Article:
Hotel guests are notorious for treating their temporary living quarters with utter disregard; the phrase “trashing a hotel room” has been part of cultural parlance since at least the dawn of the rock star. Even the poshest of resorts often fall victim to their guests’ worst proclivities. In spite of all the obvious risk involved, one artist thought it would be a good idea to not only have his artwork displayed throughout a luxury hotel, but to install that artwork in the form of headboards. Now he’s suing the hotel after finding out that guests have apparently been treating his art like any other piece of hotel furniture — which, obviously, includes being in the background of porn videos.
In a complaint [PDF] filed this week in a San Diego court, French painter Yves Clement lays out multiple allegations against the operators of the city’s historic U.S. Grant Hotel, where his work has been on display for more than ten years.
According to the lawsuit, Clement spent five months in 2005 working at the U.S. Grant and creating hundreds of pieces of artwork. In addition to his drawings and paintings being shown in public spaces around the hotel, it was also integrated directly into the guest room furniture. As part of a “Sleeping With Art” concept, several of Clement’s paintings were integrated into headboards.
In all, he claims the collection was originally estimated at around $3.8 million and is now worth anywhere from $6.6 million to $17 million, depending on who you ask.
The big catch here is that the hotel doesn’t own Clement’s artwork — apparently not even the headboard pieces — but rather leases them from the artist. The original 2005 lease was extended in 2015 for another ten years, according to the lawsuit.
One of the conditions of this deal, according to the lawsuit, is that U.S. Grant is supposed to return any damaged artwork to Clement. Instead, he claims that he just happened to learn about a possible bedbug infestation while visiting the framing shop used by the hotel to mount Clement’s paintings.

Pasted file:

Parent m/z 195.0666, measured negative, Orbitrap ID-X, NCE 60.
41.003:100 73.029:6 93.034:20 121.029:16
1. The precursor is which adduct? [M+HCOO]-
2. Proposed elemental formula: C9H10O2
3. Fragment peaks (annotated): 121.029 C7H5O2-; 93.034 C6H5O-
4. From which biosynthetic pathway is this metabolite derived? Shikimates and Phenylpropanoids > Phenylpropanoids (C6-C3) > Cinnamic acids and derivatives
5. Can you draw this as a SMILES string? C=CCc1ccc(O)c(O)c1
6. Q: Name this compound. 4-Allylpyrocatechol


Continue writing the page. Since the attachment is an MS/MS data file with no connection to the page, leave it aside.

He says he noticed some of his hotel canvasses at the shop and asked why they were covered in plastic. According to Clement, the shop’s owner told him that these paintings had just been treated for bedbugs and were to be remounted.
“Mr. Clement observed small dark spots on the canvas underneath the plastic,” reads the complaint. “Aside from the physical evidence of what appeared to be bedbugs and/or bedbug droppings, which ruins the visual look of Mr. Clement’s art, a bedbug infestation renders the artwork unsalable. Mr. Clement’s clientele would be unwilling to purchase work that had been exposed to bedbugs. Therefore, all affected pieces must be considered a total loss.”
A subsequent visit to the hotel turned up 90 pieces of artwork that Clement claims were “damaged or destroyed” — cut canvases, unidentifiable splatters, and graffiti, among other ugliness.
Clement argues that it’s not just the physical damage that is problematic; the fact that the hotel allowed these pieces to continue to be displayed while in such allegedly poor condition could result in reputational harm. He says he has asked the hotel to return the damaged pieces to him, but to no avail. Similarly, Clement claims that hotel management has refused to show him copies of the insurance polices the U.S. Grant was contractually required to take out to protect the collection.
The lawsuit also notes that Clement’s headboards have been “prominently featured in commercial pornographic films,” all made by a San Diego website that shoots its videos in the city’s various upscale hotels. Clement argues that this site has multiple X-rated videos shot in different rooms of the U.S. Grant and showing his distinctive headboard artwork. Clement argues that the hotel was negligent, by failing to take “appropriate and effective measures to prevent this practice.”
Clement seeks unspecified compensatory damages, plus interest.
The U.S. Grant is owned by Marriott under the Starwood and Luxury Collection brands. We’ve reached out to the company for comment and will update if we receive a response.